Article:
Pandemic PB reviews (with no particular theme)…

Stopped by my local Barnes & Noble today to see my book “in the wild”! It is as thrilling as I had dreamed it would be– now I just hope people will buy it!

Between the pandemic and the chaos of being a teacher right now, I don’t get out to explore new books as often as I used to, but when I do, it sure is amazing to see how many fun and creative new picture books are out there. I wanted to focus on books published since the start of the pandemic, since they are most likely to need some “extra love,” but a couple just jumped out at me and begged to be read, so I couldn’t refuse!

Title: Sweety
: Andrea Zuill
Schwartz & Wade; Illustrated edition (March 26, 2019)
The “gist”:  Sweety’s aunt calls her a “square peg,” since she just doesn’t seem to fit in anywhere, but does that mean she should change?
My favorite part:
 I loved that of all creatures, Sweety was a naked mole rat– and there was a sweet note about how the illustrator was thankful they liked clothing so there was no worry about drawing “embarrassing” parts!
My response as a reader: 
Sweety’s story resonated with me greatly, because I never had many friends growing up. My social skills weren’t great, and I preferred the company of adults much of the time. My dad once told me he was proud I didn’t have friends because it meant I had not sacrificed who I was and tried to be like the popular kids. But life without friends can be lonely and painful. It wasn’t until I got to college that I met “kindred spirits.” I hope that kids reading Sweety will realize they don’t have to change and things WILL get better.
My “take-away” as a writer: 
Who knew that all this time I could have written about my lonely childhood? Then again, childhood trauma is what makes a good writer, right?

Title: How to Meet a Mermaid
: Sue Fliess
Illustrator:  Simona Sanfilippo
Publisher/Date: Sky Pony (June 16, 2020)
The “gist”: The title says it all: this book takes you through the steps of where to find mermaids, how to make a crown to entice them, etc.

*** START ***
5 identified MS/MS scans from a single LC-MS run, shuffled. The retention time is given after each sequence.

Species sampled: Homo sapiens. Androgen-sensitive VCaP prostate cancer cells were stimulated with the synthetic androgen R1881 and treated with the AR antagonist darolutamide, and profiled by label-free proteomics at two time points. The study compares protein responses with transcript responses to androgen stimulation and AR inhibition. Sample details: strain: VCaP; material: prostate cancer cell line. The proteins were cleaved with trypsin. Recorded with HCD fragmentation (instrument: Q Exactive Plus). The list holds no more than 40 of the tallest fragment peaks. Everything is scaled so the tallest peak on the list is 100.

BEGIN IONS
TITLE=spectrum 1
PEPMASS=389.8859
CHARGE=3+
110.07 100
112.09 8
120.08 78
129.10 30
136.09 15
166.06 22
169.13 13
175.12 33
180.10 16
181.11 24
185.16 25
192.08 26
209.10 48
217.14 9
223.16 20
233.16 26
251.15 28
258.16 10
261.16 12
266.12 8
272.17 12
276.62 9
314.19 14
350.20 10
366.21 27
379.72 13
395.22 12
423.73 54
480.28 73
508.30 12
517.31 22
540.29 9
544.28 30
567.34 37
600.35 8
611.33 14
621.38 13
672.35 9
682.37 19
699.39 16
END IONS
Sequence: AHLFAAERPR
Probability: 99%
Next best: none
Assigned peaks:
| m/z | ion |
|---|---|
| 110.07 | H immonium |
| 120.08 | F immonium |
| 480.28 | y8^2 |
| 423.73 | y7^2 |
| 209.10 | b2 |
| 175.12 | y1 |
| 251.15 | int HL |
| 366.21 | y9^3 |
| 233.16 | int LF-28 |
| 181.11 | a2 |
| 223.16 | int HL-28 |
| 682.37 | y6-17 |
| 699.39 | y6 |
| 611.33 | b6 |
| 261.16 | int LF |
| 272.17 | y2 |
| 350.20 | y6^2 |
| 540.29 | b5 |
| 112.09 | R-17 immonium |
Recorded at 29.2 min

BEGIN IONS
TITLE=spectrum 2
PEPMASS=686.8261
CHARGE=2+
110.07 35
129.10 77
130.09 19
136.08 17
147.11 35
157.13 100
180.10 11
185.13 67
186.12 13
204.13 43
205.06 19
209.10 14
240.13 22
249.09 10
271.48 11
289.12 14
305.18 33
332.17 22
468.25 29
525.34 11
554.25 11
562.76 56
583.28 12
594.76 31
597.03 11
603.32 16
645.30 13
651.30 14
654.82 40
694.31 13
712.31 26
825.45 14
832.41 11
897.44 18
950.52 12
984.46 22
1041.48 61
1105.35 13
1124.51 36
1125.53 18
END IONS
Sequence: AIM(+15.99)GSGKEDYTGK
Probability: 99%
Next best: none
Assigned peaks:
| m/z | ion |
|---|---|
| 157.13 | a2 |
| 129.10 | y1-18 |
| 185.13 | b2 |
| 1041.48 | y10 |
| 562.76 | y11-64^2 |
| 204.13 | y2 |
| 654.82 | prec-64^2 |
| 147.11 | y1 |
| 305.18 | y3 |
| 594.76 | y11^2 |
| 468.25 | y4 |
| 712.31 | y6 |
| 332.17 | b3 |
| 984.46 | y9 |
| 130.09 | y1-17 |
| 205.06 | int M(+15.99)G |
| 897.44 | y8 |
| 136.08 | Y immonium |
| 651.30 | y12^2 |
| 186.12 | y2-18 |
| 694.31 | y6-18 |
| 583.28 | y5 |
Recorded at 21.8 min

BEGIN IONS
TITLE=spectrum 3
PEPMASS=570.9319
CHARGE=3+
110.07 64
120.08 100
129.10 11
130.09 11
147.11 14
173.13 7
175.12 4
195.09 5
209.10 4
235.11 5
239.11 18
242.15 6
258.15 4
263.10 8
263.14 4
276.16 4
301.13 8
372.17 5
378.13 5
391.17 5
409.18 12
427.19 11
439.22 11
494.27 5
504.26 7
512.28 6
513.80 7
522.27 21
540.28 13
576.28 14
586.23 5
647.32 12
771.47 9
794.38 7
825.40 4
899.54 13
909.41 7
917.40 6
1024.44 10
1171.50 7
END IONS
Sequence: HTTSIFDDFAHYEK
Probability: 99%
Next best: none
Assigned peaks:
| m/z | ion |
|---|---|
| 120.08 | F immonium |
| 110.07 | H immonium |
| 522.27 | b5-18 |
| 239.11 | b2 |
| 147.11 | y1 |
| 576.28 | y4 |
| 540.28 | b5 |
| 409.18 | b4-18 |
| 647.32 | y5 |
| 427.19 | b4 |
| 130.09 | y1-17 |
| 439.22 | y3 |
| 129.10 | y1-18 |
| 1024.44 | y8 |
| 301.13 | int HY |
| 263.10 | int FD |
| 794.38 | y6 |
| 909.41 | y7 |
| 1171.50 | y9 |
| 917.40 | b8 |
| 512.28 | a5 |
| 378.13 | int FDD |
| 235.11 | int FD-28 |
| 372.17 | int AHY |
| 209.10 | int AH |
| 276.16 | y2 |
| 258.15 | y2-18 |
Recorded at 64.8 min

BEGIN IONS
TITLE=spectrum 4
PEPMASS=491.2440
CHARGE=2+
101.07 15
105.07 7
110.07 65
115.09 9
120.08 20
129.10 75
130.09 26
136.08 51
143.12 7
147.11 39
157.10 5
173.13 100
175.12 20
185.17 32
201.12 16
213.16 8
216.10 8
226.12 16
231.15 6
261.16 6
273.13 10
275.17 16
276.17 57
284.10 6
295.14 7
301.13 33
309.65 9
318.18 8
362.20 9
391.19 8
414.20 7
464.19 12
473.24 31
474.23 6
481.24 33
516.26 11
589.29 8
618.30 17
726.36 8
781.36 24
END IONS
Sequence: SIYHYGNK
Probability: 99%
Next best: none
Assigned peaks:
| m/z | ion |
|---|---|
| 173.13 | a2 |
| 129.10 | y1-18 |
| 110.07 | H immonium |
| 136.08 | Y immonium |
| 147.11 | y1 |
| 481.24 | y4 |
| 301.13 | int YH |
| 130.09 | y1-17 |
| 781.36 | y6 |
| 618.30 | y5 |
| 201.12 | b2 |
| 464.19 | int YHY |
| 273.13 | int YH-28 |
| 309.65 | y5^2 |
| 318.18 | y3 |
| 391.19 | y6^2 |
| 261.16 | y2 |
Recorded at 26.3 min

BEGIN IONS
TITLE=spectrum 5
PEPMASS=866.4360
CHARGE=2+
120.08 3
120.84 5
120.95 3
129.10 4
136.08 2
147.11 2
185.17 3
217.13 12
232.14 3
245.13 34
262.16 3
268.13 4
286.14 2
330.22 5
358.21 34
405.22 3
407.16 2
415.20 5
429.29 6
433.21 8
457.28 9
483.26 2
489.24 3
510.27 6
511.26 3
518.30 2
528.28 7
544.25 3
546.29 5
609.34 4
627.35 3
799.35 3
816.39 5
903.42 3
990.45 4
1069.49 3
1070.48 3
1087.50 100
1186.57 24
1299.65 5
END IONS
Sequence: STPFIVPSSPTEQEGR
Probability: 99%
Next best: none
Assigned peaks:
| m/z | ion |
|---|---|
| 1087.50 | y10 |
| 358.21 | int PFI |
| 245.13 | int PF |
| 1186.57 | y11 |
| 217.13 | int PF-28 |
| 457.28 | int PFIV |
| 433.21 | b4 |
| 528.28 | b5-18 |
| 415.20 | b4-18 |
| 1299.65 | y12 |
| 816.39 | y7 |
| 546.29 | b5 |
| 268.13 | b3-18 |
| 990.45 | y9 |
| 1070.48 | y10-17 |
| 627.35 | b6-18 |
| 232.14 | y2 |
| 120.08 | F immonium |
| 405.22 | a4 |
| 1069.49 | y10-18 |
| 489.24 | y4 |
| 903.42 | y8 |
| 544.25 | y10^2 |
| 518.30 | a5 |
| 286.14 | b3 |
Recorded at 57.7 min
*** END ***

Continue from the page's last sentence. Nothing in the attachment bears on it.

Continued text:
My favorite part:
I love that the children basically have a magical moment of turning into mermaids and then when it is over, they are kids again! How fun!
My response as a reader: 
Who doesn’t love mermaids, right? Not only are they super fun, but they are really popular right now, so I bet kids would love this! (I did!).
My “take-away” as a writer: 
This book is part of a whole series of “Magical Creatures and Crafts” which includes books about Unicorns, Christmas Elves, etc. all of which pair a story with some crafts families can make– genius idea!!

Title: This is NOT that kind of Book
: Christopher Healey
Illustrator:  Ben Mantle
Publisher/Date: Random House BYR (October 15, 2019)
The “gist”: In this very “meta” kind of book, the characters are all confused about just what kind of book they find themselves in.
My favorite part:
I love the apple! Similar to “Groot,” he pops in repeatedly with “I am an apple!” and is simply adorable!
My response as a reader: 
This is the best picture book I have read in while— I am a sucker for books that break the fourth wall or play with the concept of picture books (Julie Falatko’s Snappsy is another big favorite!)
My “take-away” as a writer: 
While the characters in this book are essentially “stock” characters, they do not seem one dimensional and they all fit really well with the plot, ultimately working really naturally together to create a plot.

Title: The Same, but Different, Too
Author: Karl Newson
Illustrator:  Kate Hindley
Publisher/Date: Nosy Crow; (March 19, 2020)
The “gist”: Told in sparse and simple rhyming text, this book highlights what unites us even though we may look different or have different talents.
My favorite part:
The illustrations have a great “Richard Scarry” quality which makes them seem really timeless. (Just googled their two names, by the way, and Hindley lists Scarry as an inspiration– she can feel proud, because she nailed him!)
My response as a reader: 
This would make a splendid board book for very young readers– the text is reminiscent of Dr. Seuss (without the outlandish made-up words) and has a similar “feel good” moral.
My “take-away” as a writer:
Simplify, simplify! I didn’t count, but I would be surprised if this text topped 300 words, but it doesn’t need more than that. What can I cut in my own writing? 

Title: Gurple and Preen
Author: Linda Sue Park
Illustrator: Debbie Ridpath Ohi
Simon & Schuster BYR (August 25, 2020)
The “gist”: Gurple and Preen are robots whose spaceship has crashed. They use random objects which come out of the broken crayons to fix the spaceship.
My favorite part:
I adore Debbi Ohi and her art, and one of her taglines is “You never know what will come out of a broken crayon.” (I highly recommend her Flickr page for more brilliant examples!) So, I just loved seeing his concept turned into a whole book!
My response as a reader: 
I would love reading this with a little one and asking them to anticipate what you could do with each of the items that comes out of the crayons!
My “take-away” as a writer: 
This book made me even more respectful of the amazing partnership between author and illustrator. I have no idea if Linda Sue and Debbie worked together on the plot for this, but there is truly no separating the text from the pictures here and if I hadn’t known better, I would have sworn they had to come from one person! Bravo, Ladies!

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